By many metrics, and even by the Court’s standards, the Supreme Court has been quiet so far during the 2016 Term. While the Court has naturally taken fewer cases over recent years (exponentially fewer if we look back over the preceding decades), there is context for the most current muted effort.
Much of the Court’s unwillingness to take on a substantial caseload or to take on controversial cases relates to the vacant seat on the Court leaving an even number of Justices whose views are split across much of the political terrain. Commentary on the Court’s inaction has characterized the current Term as bland to say the least (e.g. USA Today, Bloomberg View, Bloomberg BNA, Slate). These decisions by the Court have led to various post-hoc explanations, both optimistic and pessimistic. Views about the Court’s decisions and the Court’s future also tend to correlate with commentators’ ideological postures (especially related to views about the Senate’s handling of Judge Garland’s nomination to the Court). Below are a few details that we know for certain.
Slow Grant Pace
Even though the Justices granted more cases as the year went on, the Court is still on its slowest pace for granting cases in recent memory.
Even with the six cases the Court granted in December, the Court is five cases behind its pace from last year at this time and well-behind its paces in recent years.
First Five Decisions
The Court decided five cases by written opinion so far this Term. This is a sign of normalcy as it parallels closely to the Court’s output at this point in the Term in years past. With respect to actual output though, the Court’s opinions are the thinnest in recent memory. One way to look at this is by total word count in the first five signed opinions (including separate opinions related to these signed majority opinions) over the last several years.
The Court has clearly had a diminished output in this respect as the word count is at a lower rate than it has been in any year since 2010 by well over 1,000 words. We can also break this down into individual opinions.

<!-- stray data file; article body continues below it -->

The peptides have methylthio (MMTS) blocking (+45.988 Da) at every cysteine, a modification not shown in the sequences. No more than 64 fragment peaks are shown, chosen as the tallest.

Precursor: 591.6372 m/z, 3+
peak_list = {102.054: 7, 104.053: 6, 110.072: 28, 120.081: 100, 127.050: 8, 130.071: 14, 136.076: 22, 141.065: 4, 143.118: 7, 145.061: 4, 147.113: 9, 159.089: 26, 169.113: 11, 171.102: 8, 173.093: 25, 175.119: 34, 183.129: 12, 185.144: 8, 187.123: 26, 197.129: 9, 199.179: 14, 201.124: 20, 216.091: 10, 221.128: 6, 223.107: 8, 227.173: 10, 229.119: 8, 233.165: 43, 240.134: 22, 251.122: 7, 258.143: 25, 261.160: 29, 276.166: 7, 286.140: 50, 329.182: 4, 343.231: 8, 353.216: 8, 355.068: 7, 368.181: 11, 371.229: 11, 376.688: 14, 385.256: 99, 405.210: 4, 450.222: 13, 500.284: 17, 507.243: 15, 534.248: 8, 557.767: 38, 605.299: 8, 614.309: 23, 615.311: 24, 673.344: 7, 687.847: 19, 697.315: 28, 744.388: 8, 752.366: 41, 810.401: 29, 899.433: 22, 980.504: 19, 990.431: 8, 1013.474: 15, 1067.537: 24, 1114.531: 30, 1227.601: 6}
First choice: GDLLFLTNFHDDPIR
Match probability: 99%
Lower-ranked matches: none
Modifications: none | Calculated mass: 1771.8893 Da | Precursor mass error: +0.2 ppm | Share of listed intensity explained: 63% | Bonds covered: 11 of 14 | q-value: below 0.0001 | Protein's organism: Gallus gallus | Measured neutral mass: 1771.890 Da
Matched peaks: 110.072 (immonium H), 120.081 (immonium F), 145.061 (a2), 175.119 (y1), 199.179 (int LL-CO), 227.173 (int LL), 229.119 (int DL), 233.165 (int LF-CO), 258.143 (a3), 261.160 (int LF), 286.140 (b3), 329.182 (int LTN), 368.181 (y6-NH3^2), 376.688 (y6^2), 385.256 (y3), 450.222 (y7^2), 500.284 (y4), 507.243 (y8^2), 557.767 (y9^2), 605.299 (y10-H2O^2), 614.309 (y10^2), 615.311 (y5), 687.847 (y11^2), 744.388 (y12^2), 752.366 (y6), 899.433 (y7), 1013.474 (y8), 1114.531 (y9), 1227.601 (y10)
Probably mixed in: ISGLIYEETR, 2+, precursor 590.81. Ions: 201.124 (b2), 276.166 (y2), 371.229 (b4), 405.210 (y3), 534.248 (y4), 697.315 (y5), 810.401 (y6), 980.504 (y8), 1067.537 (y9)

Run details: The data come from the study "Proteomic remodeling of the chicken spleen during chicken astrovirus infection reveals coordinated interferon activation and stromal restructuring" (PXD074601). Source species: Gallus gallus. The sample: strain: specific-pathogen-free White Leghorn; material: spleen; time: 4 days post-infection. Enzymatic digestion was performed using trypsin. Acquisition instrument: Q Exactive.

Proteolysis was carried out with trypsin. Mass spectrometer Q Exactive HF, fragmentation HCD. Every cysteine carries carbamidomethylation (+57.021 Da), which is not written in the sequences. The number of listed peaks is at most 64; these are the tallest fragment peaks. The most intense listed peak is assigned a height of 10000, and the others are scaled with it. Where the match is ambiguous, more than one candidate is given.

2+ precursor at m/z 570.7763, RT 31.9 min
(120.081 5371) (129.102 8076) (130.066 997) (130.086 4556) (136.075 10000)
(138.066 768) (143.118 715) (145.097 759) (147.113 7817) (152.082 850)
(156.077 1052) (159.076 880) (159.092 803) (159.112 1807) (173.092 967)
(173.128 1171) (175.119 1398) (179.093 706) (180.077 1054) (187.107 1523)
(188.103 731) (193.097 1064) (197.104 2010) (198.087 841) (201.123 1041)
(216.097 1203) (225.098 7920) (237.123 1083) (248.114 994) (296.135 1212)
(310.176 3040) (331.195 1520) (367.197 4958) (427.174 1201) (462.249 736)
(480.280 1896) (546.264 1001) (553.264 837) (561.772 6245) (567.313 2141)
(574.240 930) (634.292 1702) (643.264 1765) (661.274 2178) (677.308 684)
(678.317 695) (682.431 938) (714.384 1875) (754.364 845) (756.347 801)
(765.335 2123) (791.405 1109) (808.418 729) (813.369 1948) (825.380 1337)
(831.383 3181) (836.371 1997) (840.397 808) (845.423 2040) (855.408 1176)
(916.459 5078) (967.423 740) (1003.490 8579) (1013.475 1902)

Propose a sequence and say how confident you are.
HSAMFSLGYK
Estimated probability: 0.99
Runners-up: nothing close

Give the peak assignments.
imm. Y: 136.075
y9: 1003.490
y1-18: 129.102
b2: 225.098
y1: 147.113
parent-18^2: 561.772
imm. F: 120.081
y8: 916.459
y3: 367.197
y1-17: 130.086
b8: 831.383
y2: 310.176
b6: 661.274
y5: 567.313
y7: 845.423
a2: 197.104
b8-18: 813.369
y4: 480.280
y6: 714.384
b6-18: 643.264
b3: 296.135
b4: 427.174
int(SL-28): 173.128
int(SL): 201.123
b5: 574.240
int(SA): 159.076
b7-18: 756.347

The majority opinion in Bravo-Fernandez this Term is much longer than the rest at 7,014 words (the top right circle in the figure). Without this opinion, the word count for this Term’s opinions would be substantially lower.
This Term has also seen serious gridlock in the setting of argument dates in a small set of cases. Usually the turnaround between the Court granting cases and setting argument dates is a few months at most. This Term, however, there are several cases that were granted almost a year ago which have yet to be slated for oral argument. The figure below shows the cases accepted for argument this Term that have sat without a scheduled argument for the longest amount of time.
The figure makes evident that the delay in setting an argument date for Microsoft v. Baker, Murr v. Wisconsin, and Trinity Lutheran Church of Columbia v. Pauley, all granted on January 15, 2016 is striking compared with the other most delayed cases this Term. Of the other cases granted in January the Court already heard arguments in Manuel v. City of Joliet and already rendered a decision (and heard arguments) in Salman v. United States.
Change on the Horizon?
Along with the idiosyncrasies of this Term there is evidence that the Court will fall back into some of its old patterns. Although lines are already drawn in the sand regarding many peoples’ perspectives surrounding the handling of the Garland nomination, with a new nominee likely in the near future the Court has more certainty about the direction it might take in terms of new cases and how it may decide cases already granted. The Court will almost certainly veer back in a conservative direction both in the types of cases it grants and in its decisions.
With the December grants there is also evidence of the Court’s willingness to pick up additional cases to fill its docket before the end of the Term. The Court is not only looking at “dull” cases either as these grants make clear. In somewhat of a surprising move the Court granted to hear the case of Gloucester County School Board v. G.G., which examines transgender restroom policies and already which made a lot of noise earlier this year. The Court will also hear a dispute that with large implications for patent law with Impression Products v. Lexmark Int’l among other cases.
None of this is to say that the Court will approach its output of recent years or will take on cases of similar tenor, but it does show the potential for a different approach in the new year. The more significant change, and likely return back to the Supreme Court of old will not likely take place until a ninth Justice is seated and since this is unlikely before the end of the 2016 Term, the Justices’ current decision-making approaches may well continue through the end of the Term.
On Twitter: @AdamSFeldman